GREEN BAY—Packers running back Eddie Lacy was still battling a stomach ailment on Monday after his 125-yard rushing performance the previous day in Minnesota.

“He’s fighting through a GI illness,” Head Coach Mike McCarthy said. “He was in today for a ‘re-gen’ workout. It’s something we’re still monitoring.”

McCarthy said he was aware of Lacy’s illness prior to Sunday’s contest, but when it didn’t seem to affect his game, it didn’t affect the offense’s approach either.

Lacy carried the ball a season-high 25 times, including 10 times on two fourth-quarter drives, in the 24-21 victory over the Vikings. His 125 rushing yards were also a season best, and he scored twice, on a one-yard plunge and a 10-yard shovel pass.

He racked up 65 of his 138 yards from scrimmage in the final period, including five straight runs for 27 yards to drain the final 3:23 off the clock, when one can only imagine how much energy and stamina he had left.

“It’s really a credit to Eddie,” McCarthy said. “He’s a heck of a football player. For him to go out and have that performance in that situation speaks volumes of the type of person he is.”

McCarthy reiterated that chalking up a grind-it-out victory the way the Packers did was good for the team, and being able to rely on the ground game at crunch time will only help the offense in the long run.

The Packers were on their way a year ago to developing the most balanced offense in McCarthy’s time as head coach, putting up 44 points with 182 yards rushing and 285 passing at Minnesota in Week 8, but QB Aaron Rodgers was lost to a broken collarbone the very next game.

This year, the fast-paced goal of 75 offensive snaps per game has long been forgotten but the offensive efficiency remains high. Even though the Packers only scored 24 points on Sunday – a far cry from the 50-plus the previous two games – they overcame a slow start to score two touchdowns and a field goal in a span of four possessions from the middle of the second quarter through the middle of the fourth.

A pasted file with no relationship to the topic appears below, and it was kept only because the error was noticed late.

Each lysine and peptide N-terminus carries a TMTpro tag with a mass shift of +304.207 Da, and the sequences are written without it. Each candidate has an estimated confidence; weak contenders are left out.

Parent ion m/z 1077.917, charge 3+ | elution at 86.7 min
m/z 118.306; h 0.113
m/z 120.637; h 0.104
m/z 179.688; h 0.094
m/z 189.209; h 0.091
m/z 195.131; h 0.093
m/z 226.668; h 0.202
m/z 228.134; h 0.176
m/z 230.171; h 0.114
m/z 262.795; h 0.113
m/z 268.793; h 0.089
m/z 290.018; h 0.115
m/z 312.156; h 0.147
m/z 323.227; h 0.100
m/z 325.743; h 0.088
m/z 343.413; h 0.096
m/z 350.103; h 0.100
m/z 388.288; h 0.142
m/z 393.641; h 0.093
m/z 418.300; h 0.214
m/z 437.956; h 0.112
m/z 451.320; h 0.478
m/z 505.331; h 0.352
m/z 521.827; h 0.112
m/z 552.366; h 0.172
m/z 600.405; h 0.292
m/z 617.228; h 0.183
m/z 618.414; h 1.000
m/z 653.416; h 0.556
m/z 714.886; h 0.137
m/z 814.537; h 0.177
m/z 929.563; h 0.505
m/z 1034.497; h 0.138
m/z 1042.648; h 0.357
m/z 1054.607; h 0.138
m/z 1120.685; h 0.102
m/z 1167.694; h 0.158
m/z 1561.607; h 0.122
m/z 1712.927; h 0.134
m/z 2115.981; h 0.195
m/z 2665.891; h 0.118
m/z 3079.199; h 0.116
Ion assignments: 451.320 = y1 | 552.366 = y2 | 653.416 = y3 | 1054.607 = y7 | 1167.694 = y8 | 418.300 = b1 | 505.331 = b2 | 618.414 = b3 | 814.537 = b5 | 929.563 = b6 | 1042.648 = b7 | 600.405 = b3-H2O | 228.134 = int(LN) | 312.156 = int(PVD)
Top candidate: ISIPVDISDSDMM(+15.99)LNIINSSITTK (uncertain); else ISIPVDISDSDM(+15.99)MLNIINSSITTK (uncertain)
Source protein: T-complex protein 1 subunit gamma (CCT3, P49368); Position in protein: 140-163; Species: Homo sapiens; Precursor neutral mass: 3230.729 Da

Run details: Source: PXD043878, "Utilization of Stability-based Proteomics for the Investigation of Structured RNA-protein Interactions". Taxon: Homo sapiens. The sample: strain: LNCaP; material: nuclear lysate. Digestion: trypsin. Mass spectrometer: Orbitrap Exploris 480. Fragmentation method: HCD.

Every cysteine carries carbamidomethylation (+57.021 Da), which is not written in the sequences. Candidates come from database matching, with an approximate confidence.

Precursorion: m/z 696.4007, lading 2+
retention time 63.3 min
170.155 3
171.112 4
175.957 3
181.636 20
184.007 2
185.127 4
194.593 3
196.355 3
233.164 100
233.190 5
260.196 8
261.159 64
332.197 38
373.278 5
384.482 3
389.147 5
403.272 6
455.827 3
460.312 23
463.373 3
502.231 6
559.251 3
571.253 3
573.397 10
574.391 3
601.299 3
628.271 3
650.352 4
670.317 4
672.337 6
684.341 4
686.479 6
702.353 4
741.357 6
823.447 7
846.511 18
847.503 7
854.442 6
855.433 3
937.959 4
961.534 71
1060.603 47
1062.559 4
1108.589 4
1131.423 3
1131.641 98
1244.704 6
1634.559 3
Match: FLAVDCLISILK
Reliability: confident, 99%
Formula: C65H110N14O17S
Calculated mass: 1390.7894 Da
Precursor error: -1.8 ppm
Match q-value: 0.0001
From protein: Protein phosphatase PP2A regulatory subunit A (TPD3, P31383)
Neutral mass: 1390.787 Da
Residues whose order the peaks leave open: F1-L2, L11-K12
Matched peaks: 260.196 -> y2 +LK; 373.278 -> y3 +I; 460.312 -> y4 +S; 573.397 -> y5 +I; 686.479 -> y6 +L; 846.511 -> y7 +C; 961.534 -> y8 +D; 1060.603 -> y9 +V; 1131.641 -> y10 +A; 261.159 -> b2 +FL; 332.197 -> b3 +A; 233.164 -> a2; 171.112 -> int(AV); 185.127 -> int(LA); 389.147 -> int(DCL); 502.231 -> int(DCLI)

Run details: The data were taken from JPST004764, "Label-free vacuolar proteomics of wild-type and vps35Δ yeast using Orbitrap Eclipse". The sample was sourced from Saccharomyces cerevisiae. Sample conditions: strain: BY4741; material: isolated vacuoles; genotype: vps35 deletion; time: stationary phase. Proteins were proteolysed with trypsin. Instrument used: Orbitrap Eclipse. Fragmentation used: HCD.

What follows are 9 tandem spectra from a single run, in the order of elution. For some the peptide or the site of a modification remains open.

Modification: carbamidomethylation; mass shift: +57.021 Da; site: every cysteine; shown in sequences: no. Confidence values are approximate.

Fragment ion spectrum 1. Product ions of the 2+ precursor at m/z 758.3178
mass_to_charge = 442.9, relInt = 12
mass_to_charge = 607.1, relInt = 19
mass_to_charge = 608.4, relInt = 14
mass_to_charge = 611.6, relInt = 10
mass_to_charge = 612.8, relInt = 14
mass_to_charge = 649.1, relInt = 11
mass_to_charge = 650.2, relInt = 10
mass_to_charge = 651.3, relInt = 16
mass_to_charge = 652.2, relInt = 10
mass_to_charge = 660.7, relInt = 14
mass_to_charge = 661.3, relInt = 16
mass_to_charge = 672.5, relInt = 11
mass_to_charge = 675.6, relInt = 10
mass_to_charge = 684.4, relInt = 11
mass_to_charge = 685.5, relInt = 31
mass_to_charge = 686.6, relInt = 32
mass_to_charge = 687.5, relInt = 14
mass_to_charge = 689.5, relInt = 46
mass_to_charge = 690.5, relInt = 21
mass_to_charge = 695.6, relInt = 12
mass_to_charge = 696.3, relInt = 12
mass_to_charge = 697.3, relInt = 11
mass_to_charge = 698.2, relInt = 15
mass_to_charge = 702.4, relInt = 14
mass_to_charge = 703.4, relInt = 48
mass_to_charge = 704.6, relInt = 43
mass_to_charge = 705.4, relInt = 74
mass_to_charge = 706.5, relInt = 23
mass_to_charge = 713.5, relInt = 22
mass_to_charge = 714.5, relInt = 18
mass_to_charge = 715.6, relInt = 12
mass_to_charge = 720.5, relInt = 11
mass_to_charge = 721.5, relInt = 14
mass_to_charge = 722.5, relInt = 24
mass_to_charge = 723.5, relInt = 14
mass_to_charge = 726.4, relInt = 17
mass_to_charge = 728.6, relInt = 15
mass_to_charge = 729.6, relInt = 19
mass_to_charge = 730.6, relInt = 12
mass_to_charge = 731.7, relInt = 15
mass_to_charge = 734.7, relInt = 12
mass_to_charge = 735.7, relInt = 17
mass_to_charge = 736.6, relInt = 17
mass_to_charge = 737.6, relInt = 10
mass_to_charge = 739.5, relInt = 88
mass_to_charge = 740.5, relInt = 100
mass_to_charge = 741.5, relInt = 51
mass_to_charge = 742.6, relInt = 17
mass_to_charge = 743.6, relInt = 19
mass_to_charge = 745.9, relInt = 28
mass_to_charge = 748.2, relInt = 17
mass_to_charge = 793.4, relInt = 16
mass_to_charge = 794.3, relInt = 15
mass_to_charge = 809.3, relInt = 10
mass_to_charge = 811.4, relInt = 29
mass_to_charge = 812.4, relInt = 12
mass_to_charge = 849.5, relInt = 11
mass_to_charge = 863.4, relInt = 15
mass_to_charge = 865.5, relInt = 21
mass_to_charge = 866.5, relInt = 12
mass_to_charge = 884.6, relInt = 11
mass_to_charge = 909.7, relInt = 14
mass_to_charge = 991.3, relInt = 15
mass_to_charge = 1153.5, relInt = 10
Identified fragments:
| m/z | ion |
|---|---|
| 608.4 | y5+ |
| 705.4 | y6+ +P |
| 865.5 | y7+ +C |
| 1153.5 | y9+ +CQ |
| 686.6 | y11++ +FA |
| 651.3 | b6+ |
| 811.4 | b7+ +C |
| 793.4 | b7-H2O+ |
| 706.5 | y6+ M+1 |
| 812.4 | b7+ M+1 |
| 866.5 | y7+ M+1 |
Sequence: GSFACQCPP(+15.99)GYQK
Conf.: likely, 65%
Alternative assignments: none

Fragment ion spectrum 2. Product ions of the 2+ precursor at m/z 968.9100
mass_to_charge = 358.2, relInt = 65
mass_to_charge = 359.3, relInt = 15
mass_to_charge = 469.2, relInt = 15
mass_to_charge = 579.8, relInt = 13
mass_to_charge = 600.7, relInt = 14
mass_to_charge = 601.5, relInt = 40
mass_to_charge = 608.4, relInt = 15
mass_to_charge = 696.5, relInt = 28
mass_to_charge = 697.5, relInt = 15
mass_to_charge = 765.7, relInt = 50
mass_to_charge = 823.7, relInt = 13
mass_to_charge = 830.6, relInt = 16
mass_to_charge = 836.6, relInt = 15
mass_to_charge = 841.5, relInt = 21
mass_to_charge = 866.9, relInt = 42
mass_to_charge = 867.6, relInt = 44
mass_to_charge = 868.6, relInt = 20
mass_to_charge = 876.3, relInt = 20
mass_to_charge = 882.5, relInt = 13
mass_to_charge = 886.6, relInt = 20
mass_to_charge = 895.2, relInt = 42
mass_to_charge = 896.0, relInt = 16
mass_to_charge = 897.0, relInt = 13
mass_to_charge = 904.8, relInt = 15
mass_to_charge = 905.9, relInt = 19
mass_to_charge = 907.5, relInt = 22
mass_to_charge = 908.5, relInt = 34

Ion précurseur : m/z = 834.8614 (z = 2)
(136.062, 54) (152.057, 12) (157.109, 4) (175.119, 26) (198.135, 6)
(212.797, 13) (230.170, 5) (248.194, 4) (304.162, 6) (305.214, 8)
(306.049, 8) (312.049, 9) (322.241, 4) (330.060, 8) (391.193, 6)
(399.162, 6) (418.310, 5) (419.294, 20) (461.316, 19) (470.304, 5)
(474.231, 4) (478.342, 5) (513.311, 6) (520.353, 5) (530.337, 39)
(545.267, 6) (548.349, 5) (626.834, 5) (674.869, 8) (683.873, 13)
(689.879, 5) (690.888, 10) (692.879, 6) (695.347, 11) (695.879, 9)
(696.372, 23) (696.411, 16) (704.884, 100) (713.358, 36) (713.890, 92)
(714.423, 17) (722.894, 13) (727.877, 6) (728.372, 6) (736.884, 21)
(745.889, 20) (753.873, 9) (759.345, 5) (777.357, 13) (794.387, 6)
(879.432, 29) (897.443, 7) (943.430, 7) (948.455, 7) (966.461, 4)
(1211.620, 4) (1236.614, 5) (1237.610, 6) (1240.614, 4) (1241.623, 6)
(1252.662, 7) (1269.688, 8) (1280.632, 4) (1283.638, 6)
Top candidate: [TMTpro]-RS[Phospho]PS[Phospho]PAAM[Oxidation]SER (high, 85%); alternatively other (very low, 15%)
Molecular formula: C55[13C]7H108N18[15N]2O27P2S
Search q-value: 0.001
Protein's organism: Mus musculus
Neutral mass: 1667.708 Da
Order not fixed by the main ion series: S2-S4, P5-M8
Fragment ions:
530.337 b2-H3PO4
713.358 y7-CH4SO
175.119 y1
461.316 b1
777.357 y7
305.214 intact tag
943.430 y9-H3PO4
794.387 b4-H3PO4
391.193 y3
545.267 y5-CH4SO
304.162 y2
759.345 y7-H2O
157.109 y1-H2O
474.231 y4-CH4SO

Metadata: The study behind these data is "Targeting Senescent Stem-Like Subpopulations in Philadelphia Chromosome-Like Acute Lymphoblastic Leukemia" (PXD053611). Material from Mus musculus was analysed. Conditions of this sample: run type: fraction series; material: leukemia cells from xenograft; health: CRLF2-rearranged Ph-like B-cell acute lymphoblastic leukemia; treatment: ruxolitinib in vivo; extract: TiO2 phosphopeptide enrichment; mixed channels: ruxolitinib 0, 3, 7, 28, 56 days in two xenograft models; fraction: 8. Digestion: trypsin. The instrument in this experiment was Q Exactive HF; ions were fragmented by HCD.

“I just think we got to pick up where we left off (before Rodgers’ injury),” McCarthy said of this year’s offense. “It’s a veteran group that does a great job. They’re clearly understanding how to game plan and how to operate on Sundays.”

Defensively, the Packers certainly weren’t gashed by the Vikings, whose running backs had a long run of 10 yards and whose receivers posted only two receptions of 20-plus.

But defensive coordinator Dom Capers would like to have seen his players take advantage of more of Vikings rookie QB Teddy Bridgewater’s errant passes. Micah Hyde had the defense’s only interception.

“We had three or four more opportunities when we could have gotten takeaways, ones we’ve gotten over the last couple games,” Capers said. “We’ve got to find a way when we get our hands on balls to convert them.”

The defense also wasn’t able to close out the game with a 24-13 lead in the fourth quarter. On the Vikings’ long TD drive late, Minnesota faced a key third-and-4 from the Green Bay 27, but the Packers jump offside and gave away a big first down.

Getting the stop and holding the Vikings to a field goal there would have made Capers feel a whole lot better about his unit heading into a showdown with Tom Brady and the Patriots.

“You’d like to be able to finish off a game because we had some real good things going, but we didn’t get that done,” Capers said. “We have to go to work on that. We know with the team we have coming in this week we’ll have to be more efficient in those areas.”

ADDITIONAL COVERAGE - NOV. 24